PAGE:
Misgivings run deep over what Nasa coalition partners, particularly Kalonzo-allied MPs see as ODM’s overbearing visibility and domination of key slots in House committees.
Momentum for the planned swearing in of Nasa leader Raila Odinga as the “People’s President” has run into headwinds following apprehensions by some partners disgruntled by the way Parliamentary leadership slots were shared within the Opposition coalition.
Part of the agenda at yesterday’s summit by Nasa principals was deliberation on the issue that has seen MPs allied to Kalonzo Musyoka’s Wiper party openly protest after Raila’s ODM took most of the powerful committee seats, including the chairmanship of Public Accounts Committee and Public Investments Committee. Less vocal, but equally uncomfortable over the issue, is co-principal Musalia Mudavadi’s Amani National Congress.
The other partner in the opposition formation is Senate Minority Leader Moses Wetang’ula of Ford Kenya. Yesterday’s meeting ended without the co-principals reaching a consensus on the thorny issue of swearing in with another meeting scheduled for either today or before the week ends to hopefully deal with the issue. Sources at the meeting held at the Karen County Club said matters hit a dead end after Kalonzo insisted on being granted an extra senior parliamentary seat before Wiper could endorse the swearingin ceremony that Raila, Mudavadi and Wetang’ula are said to have been determined to push through.
“The three co-principals decided to postpone the meeting after it was felt that Wiper was using the swearing-in issue to demand for one of the influential positions in Parliament,” said a source privy to the meeting. The committee, led by David Ndii, that is working on the swearing-in preparations had reportedly agreed on January 30 as the tentative day for the ceremony that had earlier been scheduled for December 12 last year.
But Wiper is said to have insisted on having Suna East MP Junet Mohamed dropped as the Minority Chief Whip to pave way for the appointment an MP from Wiper. But speaking to People Daily by telephone after the meeting, Mudavadi downplayed the differences and maintained that it was a “consultative caucus which shall continue until all the contentious issues are agreed upon”. “All the co-principals were present and we made positive progress. These talks shall continue to address some of the challenges that emerge with each passing day,” said Mudavadi. He, however, assured that the issue of sharing of parliamentary slots is still being deliberated upon among affiliate parties.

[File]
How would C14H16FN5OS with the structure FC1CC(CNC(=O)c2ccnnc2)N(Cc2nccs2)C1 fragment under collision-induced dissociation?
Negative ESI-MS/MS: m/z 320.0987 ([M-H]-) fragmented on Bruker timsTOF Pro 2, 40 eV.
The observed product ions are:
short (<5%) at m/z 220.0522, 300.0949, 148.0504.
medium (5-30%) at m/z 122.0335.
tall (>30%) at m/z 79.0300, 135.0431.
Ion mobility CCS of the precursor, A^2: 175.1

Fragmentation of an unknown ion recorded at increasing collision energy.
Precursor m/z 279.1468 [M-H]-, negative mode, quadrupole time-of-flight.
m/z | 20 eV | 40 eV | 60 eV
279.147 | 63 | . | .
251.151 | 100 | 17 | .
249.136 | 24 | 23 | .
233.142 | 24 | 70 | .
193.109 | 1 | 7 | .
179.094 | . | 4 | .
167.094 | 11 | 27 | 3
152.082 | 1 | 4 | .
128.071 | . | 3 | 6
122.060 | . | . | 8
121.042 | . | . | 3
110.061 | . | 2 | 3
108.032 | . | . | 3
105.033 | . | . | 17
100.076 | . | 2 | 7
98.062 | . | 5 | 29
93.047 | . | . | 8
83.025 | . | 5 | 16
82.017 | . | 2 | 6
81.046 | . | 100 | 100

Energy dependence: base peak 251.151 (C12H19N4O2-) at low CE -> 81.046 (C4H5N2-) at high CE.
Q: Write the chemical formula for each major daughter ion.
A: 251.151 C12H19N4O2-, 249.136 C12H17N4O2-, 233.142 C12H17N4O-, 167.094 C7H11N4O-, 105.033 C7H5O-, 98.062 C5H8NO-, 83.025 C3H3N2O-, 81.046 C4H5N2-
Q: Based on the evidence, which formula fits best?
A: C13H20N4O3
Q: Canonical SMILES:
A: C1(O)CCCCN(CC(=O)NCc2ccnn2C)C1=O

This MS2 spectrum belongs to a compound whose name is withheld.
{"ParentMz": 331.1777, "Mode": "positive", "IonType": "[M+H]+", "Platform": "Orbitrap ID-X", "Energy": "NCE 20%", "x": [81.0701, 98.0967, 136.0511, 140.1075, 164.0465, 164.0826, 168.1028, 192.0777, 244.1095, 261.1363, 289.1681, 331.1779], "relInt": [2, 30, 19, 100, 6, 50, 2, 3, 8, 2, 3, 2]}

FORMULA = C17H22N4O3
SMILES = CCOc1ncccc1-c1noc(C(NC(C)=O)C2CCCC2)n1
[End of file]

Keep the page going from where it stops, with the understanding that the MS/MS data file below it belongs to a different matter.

The fallout over slots saw Wiper suspend a “People’s Assembly” meeting that was scheduled to be held at Maanzoni Lodge in Machakos though the official explanation was that Kalonzo had pushed for the adjournment in order to bring Narc leader and Kitui Governor Charity Ngilu on board. Differences emerged after ODM took eight out of the 14 key slots in the House committees leaving six seats to be shared among ANC, Wiper and Ford-Kenya, which Wiper chairman Kivutha Kibwana said went against original agreements. Disgruntled coalition partners, mainly Wiper, which felt it had received the short end of the stick and reportedly threatened to back out of Raila’s January 30 oath plan unless the House committees were restructured.
Nasa coalition members were irked when Leader of Minority John Mbadi in Parliament presented to the Office of the Clerk names of members who will sit in three committees. It emerged that of the 16 members to sit in the House Business Committee, Procedure and Rules and the Selection Committees, 11 are from ODM. Wiper and ANC parties contemplated turning down their positions in the committees if their demands to be included in the leadership positions are not addressed.
ANC subsequently met at its Lavington headquarters, Nairobi, where its continued stay in Nasa was discussed. Insiders within Raila and Kalonzo’s camps sent out mixed signals about where the meeting was to take place, keeping journalists guessing about what was in the offing. Multiple venues were mentioned to the press, including Raila’s Capital Hill office, Cold Springs and Hemingways Hotel only for them to emerged from Karen Country Club late in the evening having already had the meeting. Security details guarding the principles intimated to People Daily that multiples venues had been issued as decoy to keep off the media …”whose attention was not needed”. Ndii, during a recent press conference, assured that swearing in of Raila and Kalonzo as his deputy was on course with the committee tasked expected to be made public soon.
Though there have been claims that Kalonzo and Wetang’ula have been secretly meeting Jubilee leaders (allegation sensationally made by lawyer Miguna Miguna), which they have denied, Raila had vowed he will be sworn in despite intense pressure from local and international actors and a warning by Attorney General Githu Muigai that the act is treasonable for which punishment is death.
“Since August 8th 2017, more than 215 people have lost their lives at the hands of the Kenya Police. Families have been left torn apart for exercising their democratic rights. It cannot be right that innocent children playing have become shooting targets for a rogue police force. They have asked us all to ‘forget and move on.’ We will not forget the spirit of all the children who are no longer with us. We will not move on from the deaths of all these innocent lives. For as long as we keep marching on, we shall emerge victorious!” he tweeted on Friday. Legal opinion is, however, sharply divided on the implications and relevance of Raila’s swearing-in if it comes to pass and the place and role of Peoples Assembly.